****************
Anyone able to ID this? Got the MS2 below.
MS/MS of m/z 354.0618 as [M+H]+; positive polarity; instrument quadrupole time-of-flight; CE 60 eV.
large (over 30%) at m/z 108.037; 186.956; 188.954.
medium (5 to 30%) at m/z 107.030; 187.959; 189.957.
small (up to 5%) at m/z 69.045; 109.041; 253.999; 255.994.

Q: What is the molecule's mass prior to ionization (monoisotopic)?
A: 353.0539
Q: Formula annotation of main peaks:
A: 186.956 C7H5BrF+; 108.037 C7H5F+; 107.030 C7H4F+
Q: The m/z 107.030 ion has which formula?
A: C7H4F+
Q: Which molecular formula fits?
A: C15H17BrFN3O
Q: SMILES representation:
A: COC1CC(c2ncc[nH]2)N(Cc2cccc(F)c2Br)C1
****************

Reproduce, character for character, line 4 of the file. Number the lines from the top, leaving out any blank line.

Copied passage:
medium (5 to 30%) at m/z 107.030; 187.959; 189.957.